Netflix’s Narcos: Mexico Is a Different Beast & It’s Just As Good
‘Narcos: Mexico’ is everything anyone could ask for!
‘Narcos: Mexico’ Is Everything Anyone Could Ask For
When Narcos debuted on Netflix three years ago there was nothing like it on TV, let alone on streaming platforms. Even now, there still isn’t. One could argue that the original season with Pablo Escobar featured conventional elements that some other films and shows had rendered earlier, but no other show had pulled all of those things together into such a thrilling, carefully plotted, ten-hour movie like binge that Narcos ultimately became. You may have seen the smarmy Scarface like drug lords and their Icarus like rise and fall, but Narcos’ razor sharp plotting with its kaleidoscope of colourful characters, exotic locations, and the fact that all of its craziness was based on real historical events turned it into a show that was as addictive as the products sold in it.
In all seriousness, throughout this season of Narcos: Mexico, I quietly feared that the success of the ‘rise and fall’ structure of the series would unravel this time, showing its loyal fans that such storytelling traits have run their course. All three previous seasons have had the same mechanics explored – the steely young man who is smarter than the other drug lords, his ascension to the big leagues, his first whiff of a power trip and ultimately being so drunk on power that he can’t see the feds storming towards his door, all because his friends have ratted him out to save their own businesses. And with the Sicario films already out in theaters and being very good mainstream stories about Mexico’s war on drugs, for the first time in Narcos history I felt it was time for its showrunners to drop the ball in some way.
It turns out that my fears were doggedly beaten.
The good news is that with Narcos: Mexico the show kind of reboots itself and yet again presents itself leaps ahead of the streaming competition.
Last season’s final episode introduced the notion of shifting the story from Colombia to somewhere closer to America and it’s turned out be exactly what the series needed – because the world of the show has opened up a new sandbox. The Mexican setting isn’t quite as iconic as the prison sequences with Escobar in the first season, but it is of a far grander scope than any episode the show has rendered before.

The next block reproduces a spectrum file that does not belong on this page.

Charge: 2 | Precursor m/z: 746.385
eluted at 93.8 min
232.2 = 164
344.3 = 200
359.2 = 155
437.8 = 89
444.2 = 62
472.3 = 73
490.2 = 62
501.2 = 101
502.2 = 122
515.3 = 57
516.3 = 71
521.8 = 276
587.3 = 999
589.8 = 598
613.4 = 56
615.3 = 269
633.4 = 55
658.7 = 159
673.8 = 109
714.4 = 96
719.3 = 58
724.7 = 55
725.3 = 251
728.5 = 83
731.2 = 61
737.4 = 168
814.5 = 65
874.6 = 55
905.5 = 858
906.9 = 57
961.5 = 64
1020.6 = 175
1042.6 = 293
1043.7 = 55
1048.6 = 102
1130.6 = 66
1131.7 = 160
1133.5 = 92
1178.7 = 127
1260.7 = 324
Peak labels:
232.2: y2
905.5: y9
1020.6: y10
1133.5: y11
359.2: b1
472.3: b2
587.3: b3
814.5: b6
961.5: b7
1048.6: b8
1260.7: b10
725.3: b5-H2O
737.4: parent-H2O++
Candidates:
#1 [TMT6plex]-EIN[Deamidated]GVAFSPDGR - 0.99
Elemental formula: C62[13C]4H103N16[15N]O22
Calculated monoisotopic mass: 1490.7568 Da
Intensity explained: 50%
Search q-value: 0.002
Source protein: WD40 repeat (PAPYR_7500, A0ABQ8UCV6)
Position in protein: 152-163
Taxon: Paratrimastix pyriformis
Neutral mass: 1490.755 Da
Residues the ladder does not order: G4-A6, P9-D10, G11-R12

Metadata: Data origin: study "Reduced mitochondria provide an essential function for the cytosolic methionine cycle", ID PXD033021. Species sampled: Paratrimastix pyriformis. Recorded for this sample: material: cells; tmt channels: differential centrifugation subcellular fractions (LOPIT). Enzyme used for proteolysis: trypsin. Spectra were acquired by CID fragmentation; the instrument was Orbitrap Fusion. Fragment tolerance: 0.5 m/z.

What’s even better is that the showrunners have achieved what the season had set out to do – change our ideas and expectations of what the show could be.
With its new setting and characters Narcos has now become a far different beast - a game of double (or triple or quadruple) crosses and timing, a thriller with comedic beats as opposed to a drama, and also faster in pace, despite the fan service and the promise of the comfortable familiar formula.
So this time we’re in late 70’s and early 80’s Mexico, where the drug trade in the region was in its nascent stages, with no real kingpin controlling the business. Enter Felix Gallardo (Diego Luna), the young one who realizes the potential of setting fire to the industry with pure ambition and business like know how. On the other side is Kiki Camerena (Michael Pena) who is an equally ambitious DEA agent who deliberately moves into cartel heartland to take on a challenge and build a name for himself in his department. Both men stop at nothing to achieve their goals, leading to sparks when the two collide as the wars both for and against drugs heat up.
The less you know about the plot the better, because there are a few things this season that will surprise the heck out of you.
What you should, however, know, is that because the story set in a skirmish that is relevant to date the creative team seems to have settled to executing the plot without having to worry about how historically accurate the whole thing is.